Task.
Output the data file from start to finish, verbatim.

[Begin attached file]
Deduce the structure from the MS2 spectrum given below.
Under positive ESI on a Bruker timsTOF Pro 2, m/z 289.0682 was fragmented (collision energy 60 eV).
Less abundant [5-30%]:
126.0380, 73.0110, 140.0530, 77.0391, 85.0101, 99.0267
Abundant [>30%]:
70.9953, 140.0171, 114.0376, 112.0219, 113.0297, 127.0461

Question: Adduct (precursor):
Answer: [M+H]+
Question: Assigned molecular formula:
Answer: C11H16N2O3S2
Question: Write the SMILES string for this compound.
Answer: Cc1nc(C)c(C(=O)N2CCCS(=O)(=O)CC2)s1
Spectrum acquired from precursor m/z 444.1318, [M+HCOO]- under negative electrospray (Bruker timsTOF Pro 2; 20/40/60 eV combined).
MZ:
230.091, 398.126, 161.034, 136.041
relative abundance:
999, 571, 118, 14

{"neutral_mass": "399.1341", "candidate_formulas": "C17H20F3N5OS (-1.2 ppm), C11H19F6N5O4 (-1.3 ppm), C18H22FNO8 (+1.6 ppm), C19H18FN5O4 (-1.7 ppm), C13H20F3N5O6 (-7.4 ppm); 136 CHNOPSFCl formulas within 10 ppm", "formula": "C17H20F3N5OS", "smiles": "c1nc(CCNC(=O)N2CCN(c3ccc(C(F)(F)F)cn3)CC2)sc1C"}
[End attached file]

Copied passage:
Deduce the structure from the MS2 spectrum given below.
Under positive ESI on a Bruker timsTOF Pro 2, m/z 289.0682 was fragmented (collision energy 60 eV).
Less abundant [5-30%]:
126.0380, 73.0110, 140.0530, 77.0391, 85.0101, 99.0267
Abundant [>30%]:
70.9953, 140.0171, 114.0376, 112.0219, 113.0297, 127.0461

Question: Adduct (precursor):
Answer: [M+H]+
Question: Assigned molecular formula:
Answer: C11H16N2O3S2
Question: Write the SMILES string for this compound.
Answer: Cc1nc(C)c(C(=O)N2CCCS(=O)(=O)CC2)s1
Spectrum acquired from precursor m/z 444.1318, [M+HCOO]- under negative electrospray (Bruker timsTOF Pro 2; 20/40/60 eV combined).
MZ:
230.091, 398.126, 161.034, 136.041
relative abundance:
999, 571, 118, 14

{"neutral_mass": "399.1341", "candidate_formulas": "C17H20F3N5OS (-1.2 ppm), C11H19F6N5O4 (-1.3 ppm), C18H22FNO8 (+1.6 ppm), C19H18FN5O4 (-1.7 ppm), C13H20F3N5O6 (-7.4 ppm); 136 CHNOPSFCl formulas within 10 ppm", "formula": "C17H20F3N5OS", "smiles": "c1nc(CCNC(=O)N2CCN(c3ccc(C(F)(F)F)cn3)CC2)sc1C"}